Had 4 million people died Caused by COVID worldwide, including more than 34 million Case and above 610,000 deaths Only in the United States. To make matters worse, we don’t seem to be close to the end of the pandemic. Recently, the number of hospitalizations and deaths due to COVID has increased, mainly among people who have not been vaccinated at all or have been partially vaccinated.What makes this all the more miserable is its preventability; we know that vaccines are still effective against Delta variant, It is now the main strain of the SARS-CoV-2 virus that causes COVID in the United States.
We know that people who have not been vaccinated have different reasons and concerns about their decision. For example, some people are physically unable to get immunizations; others come from underserved communities and want to be vaccinated, but the opportunities are limited.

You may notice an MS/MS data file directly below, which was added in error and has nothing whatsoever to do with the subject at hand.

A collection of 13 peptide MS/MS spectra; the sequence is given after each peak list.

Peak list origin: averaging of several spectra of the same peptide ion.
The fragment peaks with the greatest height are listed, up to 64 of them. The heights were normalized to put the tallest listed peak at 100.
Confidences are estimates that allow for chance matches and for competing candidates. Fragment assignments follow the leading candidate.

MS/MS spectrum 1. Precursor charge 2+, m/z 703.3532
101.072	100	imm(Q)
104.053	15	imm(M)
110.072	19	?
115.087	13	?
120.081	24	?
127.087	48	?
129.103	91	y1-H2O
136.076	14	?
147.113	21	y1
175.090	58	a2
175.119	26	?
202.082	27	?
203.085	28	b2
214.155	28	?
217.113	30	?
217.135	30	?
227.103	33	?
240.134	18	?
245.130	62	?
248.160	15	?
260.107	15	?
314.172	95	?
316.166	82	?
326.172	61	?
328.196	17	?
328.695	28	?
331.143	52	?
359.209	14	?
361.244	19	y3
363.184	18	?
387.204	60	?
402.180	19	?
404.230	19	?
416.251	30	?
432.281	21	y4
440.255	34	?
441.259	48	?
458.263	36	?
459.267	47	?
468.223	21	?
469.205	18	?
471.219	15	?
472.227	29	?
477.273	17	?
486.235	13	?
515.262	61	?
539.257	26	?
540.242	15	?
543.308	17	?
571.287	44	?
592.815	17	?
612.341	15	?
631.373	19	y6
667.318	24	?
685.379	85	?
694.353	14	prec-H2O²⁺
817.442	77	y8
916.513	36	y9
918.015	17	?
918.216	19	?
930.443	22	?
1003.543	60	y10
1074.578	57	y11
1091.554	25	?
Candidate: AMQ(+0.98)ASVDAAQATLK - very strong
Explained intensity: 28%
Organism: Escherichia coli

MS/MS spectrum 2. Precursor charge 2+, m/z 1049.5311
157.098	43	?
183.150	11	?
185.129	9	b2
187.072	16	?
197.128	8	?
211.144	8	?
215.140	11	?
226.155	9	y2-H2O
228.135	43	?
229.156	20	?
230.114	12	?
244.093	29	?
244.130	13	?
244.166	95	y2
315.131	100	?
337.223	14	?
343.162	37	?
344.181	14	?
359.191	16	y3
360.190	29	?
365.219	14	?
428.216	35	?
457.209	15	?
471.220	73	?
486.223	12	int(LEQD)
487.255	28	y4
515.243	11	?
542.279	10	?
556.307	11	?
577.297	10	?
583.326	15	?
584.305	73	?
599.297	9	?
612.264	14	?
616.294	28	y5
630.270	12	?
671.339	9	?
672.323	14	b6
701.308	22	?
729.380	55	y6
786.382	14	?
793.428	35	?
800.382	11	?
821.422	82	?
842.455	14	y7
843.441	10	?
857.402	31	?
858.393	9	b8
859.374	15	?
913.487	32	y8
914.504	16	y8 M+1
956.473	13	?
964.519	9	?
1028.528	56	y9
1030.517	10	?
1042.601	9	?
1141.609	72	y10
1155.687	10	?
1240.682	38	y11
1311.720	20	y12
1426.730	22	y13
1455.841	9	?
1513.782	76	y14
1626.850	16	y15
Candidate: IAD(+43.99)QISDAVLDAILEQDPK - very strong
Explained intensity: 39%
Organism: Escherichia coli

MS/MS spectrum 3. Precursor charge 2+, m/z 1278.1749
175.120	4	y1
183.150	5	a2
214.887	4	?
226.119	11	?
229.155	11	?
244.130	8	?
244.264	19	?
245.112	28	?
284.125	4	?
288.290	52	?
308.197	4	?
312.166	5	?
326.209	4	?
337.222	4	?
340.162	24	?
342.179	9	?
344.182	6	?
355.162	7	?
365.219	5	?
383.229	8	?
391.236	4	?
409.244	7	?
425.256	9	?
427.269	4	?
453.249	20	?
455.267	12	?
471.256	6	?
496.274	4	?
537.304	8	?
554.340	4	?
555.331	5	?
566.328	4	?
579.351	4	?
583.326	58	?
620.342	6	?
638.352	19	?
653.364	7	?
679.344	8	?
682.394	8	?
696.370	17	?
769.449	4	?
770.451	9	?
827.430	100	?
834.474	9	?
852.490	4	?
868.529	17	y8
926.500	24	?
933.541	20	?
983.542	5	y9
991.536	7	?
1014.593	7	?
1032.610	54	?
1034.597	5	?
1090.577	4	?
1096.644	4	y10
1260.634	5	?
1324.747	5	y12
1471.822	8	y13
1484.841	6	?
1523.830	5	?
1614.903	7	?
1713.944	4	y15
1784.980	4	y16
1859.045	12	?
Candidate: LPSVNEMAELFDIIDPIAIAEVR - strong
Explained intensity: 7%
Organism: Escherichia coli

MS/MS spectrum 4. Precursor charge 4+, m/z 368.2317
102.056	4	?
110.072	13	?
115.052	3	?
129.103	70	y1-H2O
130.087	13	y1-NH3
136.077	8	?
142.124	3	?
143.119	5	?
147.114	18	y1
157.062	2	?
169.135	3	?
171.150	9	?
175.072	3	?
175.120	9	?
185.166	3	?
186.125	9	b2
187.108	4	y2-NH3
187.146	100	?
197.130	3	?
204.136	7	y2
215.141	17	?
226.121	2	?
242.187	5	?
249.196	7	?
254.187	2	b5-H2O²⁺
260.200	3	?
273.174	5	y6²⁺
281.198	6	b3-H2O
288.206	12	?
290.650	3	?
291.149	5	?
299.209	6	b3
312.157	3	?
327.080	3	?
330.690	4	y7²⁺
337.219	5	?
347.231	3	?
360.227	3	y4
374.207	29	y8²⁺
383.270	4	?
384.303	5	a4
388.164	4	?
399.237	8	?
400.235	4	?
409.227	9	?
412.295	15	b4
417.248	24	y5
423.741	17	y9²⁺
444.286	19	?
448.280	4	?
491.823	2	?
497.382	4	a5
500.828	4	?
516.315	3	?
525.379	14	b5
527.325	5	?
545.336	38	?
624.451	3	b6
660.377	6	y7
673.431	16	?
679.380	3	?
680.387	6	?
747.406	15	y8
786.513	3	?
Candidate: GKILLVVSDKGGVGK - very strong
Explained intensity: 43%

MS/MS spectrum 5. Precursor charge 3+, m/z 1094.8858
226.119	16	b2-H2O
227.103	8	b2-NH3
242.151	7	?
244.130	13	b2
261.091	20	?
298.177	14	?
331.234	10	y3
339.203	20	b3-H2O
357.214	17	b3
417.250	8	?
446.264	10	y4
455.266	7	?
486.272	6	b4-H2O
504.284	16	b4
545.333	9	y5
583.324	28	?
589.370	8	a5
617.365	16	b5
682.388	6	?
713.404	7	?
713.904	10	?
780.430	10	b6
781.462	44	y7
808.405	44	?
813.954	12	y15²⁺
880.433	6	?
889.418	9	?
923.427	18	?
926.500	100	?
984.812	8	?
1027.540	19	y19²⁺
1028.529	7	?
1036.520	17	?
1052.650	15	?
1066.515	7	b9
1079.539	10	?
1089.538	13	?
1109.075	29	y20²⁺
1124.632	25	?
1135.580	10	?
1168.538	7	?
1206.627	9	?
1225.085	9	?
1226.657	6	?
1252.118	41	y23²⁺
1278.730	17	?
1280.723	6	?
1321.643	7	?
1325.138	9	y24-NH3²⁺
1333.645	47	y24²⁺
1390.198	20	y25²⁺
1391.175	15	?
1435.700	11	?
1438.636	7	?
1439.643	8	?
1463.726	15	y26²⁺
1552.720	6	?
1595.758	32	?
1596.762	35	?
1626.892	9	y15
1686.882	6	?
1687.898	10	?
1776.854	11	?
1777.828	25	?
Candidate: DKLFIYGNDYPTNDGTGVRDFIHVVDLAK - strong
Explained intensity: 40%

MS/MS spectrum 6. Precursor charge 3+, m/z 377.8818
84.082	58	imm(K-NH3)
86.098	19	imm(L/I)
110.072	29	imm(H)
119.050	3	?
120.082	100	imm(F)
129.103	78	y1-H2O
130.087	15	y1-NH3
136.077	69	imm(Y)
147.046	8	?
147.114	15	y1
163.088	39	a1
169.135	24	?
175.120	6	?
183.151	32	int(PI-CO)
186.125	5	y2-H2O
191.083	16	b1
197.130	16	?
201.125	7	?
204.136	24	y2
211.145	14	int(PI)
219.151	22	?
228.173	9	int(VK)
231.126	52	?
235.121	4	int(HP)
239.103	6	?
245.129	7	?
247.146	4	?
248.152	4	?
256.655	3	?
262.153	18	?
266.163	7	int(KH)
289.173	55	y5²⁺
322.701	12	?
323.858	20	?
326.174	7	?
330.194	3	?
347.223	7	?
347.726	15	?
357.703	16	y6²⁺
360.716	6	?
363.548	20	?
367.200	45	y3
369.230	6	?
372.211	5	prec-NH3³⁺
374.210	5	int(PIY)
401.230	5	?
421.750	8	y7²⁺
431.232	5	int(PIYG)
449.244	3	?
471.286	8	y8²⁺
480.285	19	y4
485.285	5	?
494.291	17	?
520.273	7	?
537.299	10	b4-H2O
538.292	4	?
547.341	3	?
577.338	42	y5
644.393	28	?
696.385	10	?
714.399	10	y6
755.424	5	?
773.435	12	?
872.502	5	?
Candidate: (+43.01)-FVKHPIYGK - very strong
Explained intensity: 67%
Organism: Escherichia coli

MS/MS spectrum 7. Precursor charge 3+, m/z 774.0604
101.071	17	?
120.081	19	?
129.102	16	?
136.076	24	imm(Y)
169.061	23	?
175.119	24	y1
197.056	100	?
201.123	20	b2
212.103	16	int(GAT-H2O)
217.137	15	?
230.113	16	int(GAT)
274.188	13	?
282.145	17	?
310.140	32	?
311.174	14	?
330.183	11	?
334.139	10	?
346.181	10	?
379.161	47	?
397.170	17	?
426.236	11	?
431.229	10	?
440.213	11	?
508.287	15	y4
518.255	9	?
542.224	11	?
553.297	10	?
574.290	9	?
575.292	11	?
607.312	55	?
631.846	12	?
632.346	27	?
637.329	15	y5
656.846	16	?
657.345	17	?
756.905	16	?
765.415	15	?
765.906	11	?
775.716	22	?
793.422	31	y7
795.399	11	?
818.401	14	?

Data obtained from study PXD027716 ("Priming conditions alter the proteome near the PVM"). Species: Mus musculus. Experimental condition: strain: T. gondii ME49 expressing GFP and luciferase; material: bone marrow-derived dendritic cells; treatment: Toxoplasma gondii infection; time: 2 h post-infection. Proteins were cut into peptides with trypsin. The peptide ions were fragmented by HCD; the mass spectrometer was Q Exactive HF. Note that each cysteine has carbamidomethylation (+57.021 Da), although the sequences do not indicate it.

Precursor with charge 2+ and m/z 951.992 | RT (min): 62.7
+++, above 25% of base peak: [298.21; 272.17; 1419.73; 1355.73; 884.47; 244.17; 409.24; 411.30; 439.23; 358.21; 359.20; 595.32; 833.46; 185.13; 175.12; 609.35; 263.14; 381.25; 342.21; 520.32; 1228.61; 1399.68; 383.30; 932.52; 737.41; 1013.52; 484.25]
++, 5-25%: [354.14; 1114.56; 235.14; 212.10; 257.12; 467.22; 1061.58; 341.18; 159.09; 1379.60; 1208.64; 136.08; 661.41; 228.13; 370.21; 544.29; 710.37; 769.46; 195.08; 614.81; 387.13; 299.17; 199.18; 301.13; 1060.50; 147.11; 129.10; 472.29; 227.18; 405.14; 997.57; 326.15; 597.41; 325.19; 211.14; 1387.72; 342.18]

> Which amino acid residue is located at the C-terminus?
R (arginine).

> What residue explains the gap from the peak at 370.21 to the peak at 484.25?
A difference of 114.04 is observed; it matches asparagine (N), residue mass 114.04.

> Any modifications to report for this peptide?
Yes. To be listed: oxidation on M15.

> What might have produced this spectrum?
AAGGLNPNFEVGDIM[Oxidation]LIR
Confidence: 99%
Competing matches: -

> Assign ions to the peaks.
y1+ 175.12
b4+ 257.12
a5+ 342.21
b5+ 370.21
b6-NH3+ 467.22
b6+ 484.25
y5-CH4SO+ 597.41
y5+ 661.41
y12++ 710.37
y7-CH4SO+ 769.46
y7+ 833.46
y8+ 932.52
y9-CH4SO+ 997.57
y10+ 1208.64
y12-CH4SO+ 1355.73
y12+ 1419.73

At the same time, we also know Health misinformation And conspiracy theories about COVID are rampant. They can cause real damage and endanger public health.They are linked to a Reduce the likelihood of following public health advice, Such as wearing a mask, and will affect health decisions, such as Intend to get a COVID vaccine.
Many destructive myths about COVID are circulating on social media; for example:
In this case, health misinformation can exacerbate vaccine hesitation, World Health Organization Has been listed as one of the top ten threats to global health. In the context of COVID, this threat has become very clear and direct. As the vaccination plan progresses, Vaccine hesitation may threaten the goal of herd immunity, This is the key to ending the pandemic.
Organization includes National Institutes of Health (NIH) and Centers for Disease Control and Prevention (CDC) Worry enough about the vaccine hesitate to specifically solve this problem through funding and publicity, and World Health Organization is called The extent of online misinformation is the “information epidemic”. “